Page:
A better (and much more novel) idea is to not tear down old mixed-use buildings where retail space tends to be cheaper. This article makes it sounds like storefront retail was seen as something valuable and sought after, yet almost every significant off-Waterfront project in the Exchange District and north of it to Higgins Avenue--actual or conceptual--has involved tearing down old commercial buildings that would have been had a better chance of attracting retail tenants than the new, expensive shopfronts that affix parking garages. United Way headquarters and WRHA on Main, Sport Manitoba on Pacific, Grain Exchange Building on Lombard, St. Charles Hotel on Albert, and Ryan Block on King... How is it that so little can be built or redeveloped without small commercial buildings first being destroyed?

A walk down Albert Street shows that population density does not necessarily precede some kind of commercial developments. In spite of its success, the Exchange District is still a fledgling, risky commercial market, and so retailers are going to carefully search for spaces based on price and location. Theoretically, however, enough of these independent enterprises operating in cheap old spaces will add to the desirability of the immediate area, and make higher rents in new buildings an easier sell (or lease, to be less metaphorical).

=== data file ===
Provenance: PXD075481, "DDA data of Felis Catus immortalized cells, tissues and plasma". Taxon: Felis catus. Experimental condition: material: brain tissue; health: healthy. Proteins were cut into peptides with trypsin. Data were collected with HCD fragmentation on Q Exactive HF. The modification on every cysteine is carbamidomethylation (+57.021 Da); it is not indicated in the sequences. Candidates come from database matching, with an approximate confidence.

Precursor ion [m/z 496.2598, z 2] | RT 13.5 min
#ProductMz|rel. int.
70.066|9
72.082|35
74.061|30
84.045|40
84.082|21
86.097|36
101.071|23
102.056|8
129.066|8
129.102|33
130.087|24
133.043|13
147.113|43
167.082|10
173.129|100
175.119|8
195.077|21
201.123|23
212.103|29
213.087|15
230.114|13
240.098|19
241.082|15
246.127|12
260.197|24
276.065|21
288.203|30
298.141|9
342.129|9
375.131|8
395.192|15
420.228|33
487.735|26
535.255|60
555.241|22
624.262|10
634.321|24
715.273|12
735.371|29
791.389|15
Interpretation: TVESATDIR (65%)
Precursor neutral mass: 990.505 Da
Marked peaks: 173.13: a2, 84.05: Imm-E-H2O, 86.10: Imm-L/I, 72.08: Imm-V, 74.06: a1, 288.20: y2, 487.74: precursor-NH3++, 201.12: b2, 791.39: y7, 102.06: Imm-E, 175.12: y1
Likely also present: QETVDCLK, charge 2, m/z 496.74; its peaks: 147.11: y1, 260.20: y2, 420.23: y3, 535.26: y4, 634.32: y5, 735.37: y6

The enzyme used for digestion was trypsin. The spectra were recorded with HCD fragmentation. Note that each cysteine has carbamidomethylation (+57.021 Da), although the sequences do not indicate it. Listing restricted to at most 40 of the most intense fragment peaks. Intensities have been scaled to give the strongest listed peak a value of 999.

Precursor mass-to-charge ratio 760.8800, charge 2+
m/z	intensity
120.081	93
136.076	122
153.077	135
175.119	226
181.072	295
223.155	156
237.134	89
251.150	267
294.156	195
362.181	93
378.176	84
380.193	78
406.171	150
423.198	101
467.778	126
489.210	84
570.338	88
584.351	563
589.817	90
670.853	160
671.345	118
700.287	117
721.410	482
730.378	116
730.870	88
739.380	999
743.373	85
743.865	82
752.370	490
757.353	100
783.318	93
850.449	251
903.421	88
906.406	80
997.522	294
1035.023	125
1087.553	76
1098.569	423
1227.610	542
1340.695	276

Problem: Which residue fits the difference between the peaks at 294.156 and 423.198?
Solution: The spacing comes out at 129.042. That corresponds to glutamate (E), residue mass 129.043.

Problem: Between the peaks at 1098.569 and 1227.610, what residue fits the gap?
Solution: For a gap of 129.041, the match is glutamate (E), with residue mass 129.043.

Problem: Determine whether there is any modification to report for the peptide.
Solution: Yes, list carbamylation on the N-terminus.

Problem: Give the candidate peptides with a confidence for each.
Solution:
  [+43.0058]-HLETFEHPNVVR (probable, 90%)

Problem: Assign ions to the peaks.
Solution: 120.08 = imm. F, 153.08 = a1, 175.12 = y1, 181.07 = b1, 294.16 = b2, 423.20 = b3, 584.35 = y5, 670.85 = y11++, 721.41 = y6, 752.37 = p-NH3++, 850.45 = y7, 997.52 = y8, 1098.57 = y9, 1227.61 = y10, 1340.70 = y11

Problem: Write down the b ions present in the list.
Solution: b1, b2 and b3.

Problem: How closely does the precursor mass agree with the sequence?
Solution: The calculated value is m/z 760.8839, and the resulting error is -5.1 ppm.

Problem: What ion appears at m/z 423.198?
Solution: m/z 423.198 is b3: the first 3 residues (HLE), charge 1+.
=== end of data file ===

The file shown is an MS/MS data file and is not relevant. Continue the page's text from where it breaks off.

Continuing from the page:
Perhaps a re-read of Chapter 10 of The Death and Life of Great American Cities by Jane Jacobs is in order. And I mean really read the chapter. This whole old building-hugging that has been a dominant theme of this blog ad nauseum, is not just for aesthetic reasons--because some building is a good example of late Romanesque Revival; or for historical sentimentality--because some moustachioed gent built a dry goods empire there back in 1911; these buildings are an economic necessity if downtown districts of "grocery stores, bakeries or coffee shops and restaurants" are truly hoped for. (However, if an unlivable, unattractive, disconnected and sprawling collections of lone non-profit heritage buildings surrounded by parking lots and "for lease" signs is what you want, Winnipeg, keep going: you're half-way there.)